NORWICH – It’s a car lover’s paradise about a four-hour drive from Buffalo.
There’s the black vehicle that is the right size, shape and vintage to be drawn by a horse. But it’s clearly one of those horseless carriage thingamajigs. The sign says it is an 1899 Leggett, made in Syracuse, and the only known surviving Leggett. And that it has a 1908 Oldsmobile engine, so not all of it survived.
There’s the three-wheeled thing that looks like an overgrown tricycle with a stick rather than a wheel for steering. The sign says it’s a 1901 Knox Gasoline Runabout, and if you fill its six-gallon tank, you can travel 180 miles before you have to refuel.
Want something more luxurious? Try the big blue monster, with four doors, running boards to stand on and an expensive aura. It’s a 1924 Stanley Steamer. It was too expensive to survive. It cost almost $4,000, compared to, say, a Model T Ford at about $500. Also, as the name suggests, it ran on steam, and gasoline offered too many advantages.
They are just three of more than 160 cars and trucks at the Northeast Classic Car Museum in Norwich, almost directly south of Utica by about an hour. Also part of the exhibits are some old gasoline pumps, airplane engines and mannequins wearing vintage clothing. Everything is lovingly restored. Everything shines, as if in a movie designed to show the glamour of the past.
Most of the cars aren’t owned by the museum but are on loan from private owners.
You are, however, allowed to sit in and have friends take photographs of you in two of the cars, a 1928 Ford Model T and a 1933 Franklin Olympic.
Many of the vehicles are in running shape and are sometimes taken on the road to go to shows or parades.
You can’t rent any of the cars, but you can rent the museum, just in case you’re looking for an unusual place to hold a party. Or a wedding. Or a graduation.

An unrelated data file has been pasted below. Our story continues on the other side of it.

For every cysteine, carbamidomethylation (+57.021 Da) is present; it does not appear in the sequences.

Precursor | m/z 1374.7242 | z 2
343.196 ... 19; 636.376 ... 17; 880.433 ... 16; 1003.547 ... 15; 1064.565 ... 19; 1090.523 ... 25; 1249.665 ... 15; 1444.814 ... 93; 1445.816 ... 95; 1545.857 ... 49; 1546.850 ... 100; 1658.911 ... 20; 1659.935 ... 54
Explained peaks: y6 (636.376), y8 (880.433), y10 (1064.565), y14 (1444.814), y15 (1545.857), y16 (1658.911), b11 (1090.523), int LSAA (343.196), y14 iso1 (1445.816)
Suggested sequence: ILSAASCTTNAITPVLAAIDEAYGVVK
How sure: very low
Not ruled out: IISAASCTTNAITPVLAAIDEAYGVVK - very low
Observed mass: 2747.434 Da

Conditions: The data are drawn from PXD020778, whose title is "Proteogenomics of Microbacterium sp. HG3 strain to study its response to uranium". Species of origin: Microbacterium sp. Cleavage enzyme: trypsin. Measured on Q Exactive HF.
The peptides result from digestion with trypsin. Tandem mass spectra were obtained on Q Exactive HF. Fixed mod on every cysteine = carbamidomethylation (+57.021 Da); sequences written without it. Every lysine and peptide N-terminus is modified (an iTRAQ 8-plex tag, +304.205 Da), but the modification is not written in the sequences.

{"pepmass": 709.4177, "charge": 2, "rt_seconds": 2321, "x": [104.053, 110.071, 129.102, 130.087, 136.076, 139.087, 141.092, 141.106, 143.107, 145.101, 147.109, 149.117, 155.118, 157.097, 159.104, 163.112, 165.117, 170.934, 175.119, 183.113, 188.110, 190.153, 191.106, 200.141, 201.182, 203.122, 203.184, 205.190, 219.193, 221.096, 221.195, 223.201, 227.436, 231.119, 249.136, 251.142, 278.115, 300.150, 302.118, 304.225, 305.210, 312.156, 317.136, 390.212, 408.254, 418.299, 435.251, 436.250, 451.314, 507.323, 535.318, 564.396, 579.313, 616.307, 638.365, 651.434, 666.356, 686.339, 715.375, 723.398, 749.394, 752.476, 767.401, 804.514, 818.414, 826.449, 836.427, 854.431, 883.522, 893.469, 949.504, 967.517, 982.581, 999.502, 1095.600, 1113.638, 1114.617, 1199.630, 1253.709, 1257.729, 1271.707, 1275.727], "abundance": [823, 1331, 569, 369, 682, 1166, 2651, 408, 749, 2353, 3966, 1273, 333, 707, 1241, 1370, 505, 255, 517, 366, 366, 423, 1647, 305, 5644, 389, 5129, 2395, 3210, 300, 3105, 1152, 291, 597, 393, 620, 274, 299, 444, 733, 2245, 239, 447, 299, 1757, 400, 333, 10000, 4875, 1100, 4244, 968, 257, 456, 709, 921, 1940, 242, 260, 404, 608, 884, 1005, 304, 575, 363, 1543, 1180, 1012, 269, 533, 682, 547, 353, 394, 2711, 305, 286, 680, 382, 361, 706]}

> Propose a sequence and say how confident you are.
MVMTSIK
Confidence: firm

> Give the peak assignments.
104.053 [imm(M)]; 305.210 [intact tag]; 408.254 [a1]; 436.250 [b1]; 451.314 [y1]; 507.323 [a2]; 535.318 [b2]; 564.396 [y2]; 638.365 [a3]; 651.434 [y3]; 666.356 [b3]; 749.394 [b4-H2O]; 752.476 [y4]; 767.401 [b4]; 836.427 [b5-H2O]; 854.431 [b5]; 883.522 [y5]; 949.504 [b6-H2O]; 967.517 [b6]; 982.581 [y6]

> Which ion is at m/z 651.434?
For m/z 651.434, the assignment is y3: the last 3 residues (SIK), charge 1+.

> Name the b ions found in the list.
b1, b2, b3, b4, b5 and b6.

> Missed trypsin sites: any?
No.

There’s 80,000 square feet here, so plan to spend up to two hours touring the facility.
Take some time to study the 1918 White Mountain Bus, which despite its name, is black and yellow and green. It was made by the White brothers – Rollin, Windsor and Walter – in Cleveland.
It looked very familiar to me, but I had to read the sign near it before my memory was clear enough for a full recall. I no doubt saw it in an old movie set out West where the White buses were commonly used as tour buses. Today, refurbished models are still in use in Yellowstone National Park.
The 1931 Packard, we’re told, catered to the country club set, and included a small door behind the back seat door that opened for a place just large enough to hold a set of golf clubs. The one in the museum is red and white with a spare tire on the side, and looks expensive enough to be owned by folks who belonged to very exclusive country clubs. The listed factory price was $2,425.
And what can you say about a 1936 Pierce-Arrow Country Club Roadster? The long yellow one in the museum looks like it’s going fast when it’s just sitting there. The sign says what is well-known: “This car, loved by its usual distinguished clientele, also became a favorite of rum runners, who appreciated its quiet and reliability.”
Not all the interesting vehicles are that old. Take, for example, the 1965 Divco delivery van. The one in the museum was used to deliver milk for Staley’s Dairy in DeRuyter, and bears the firm’s motto: “You can whip our cream but you can’t beat our milk!” Drivers in this model had to almost stand up, allowing them to get in and out of the vehicle more quickly (and presumably make more money for the owner).
But when it comes to cars and trucks, old can be interesting. Look at the 1908 Franklin one-ton truck. Red and yellow, it looks something like a fire truck, but was designed for deliveries. The one in the museum has a canvas awning above the otherwise open-air driver’s seat.
A small plate under the seat says it operates on a Selden patented engine. All manufacturers using internal combustion engines had to pay a royalty to George Selden. Up until 1911 when upstart Henry Ford, appealing a case he and four others had already lost, got a court to invalidate Selden’s patent.
But you have to see these beauties. You have to walk among them. You have to feel the regret that you’re not allowed to run your fingertips across them. It’s as fine a collection of beautiful cars as you’re likely to see anywhere.
If you go
Northeast Classic Car Museum, 24 Rexford St., Norwich. Info: (607) 334-2886, classiccarmuseum.org
Hours: Open daily from 9 a.m. to 5 p.m.; closed on Christmas, Thanksgiving and New Year’s Day.
Admission: $9 adults, $4 ages 6 to 18; under 6 are admitted free.
Directions: Take I-90 to Utica, switch to I-790, then to Route 12 south.
Follow 12 to Norwich. At the second traffic light, turn left on Route 23, Rexford Street. The museum is on the right.
There are shorter routes that require many more turns, but if you trust your GPS, you might want to try one. If you’re making a multiday trip, keep in mind that Norwich is 43 miles from Cooperstown and the Baseball Hall of Fame.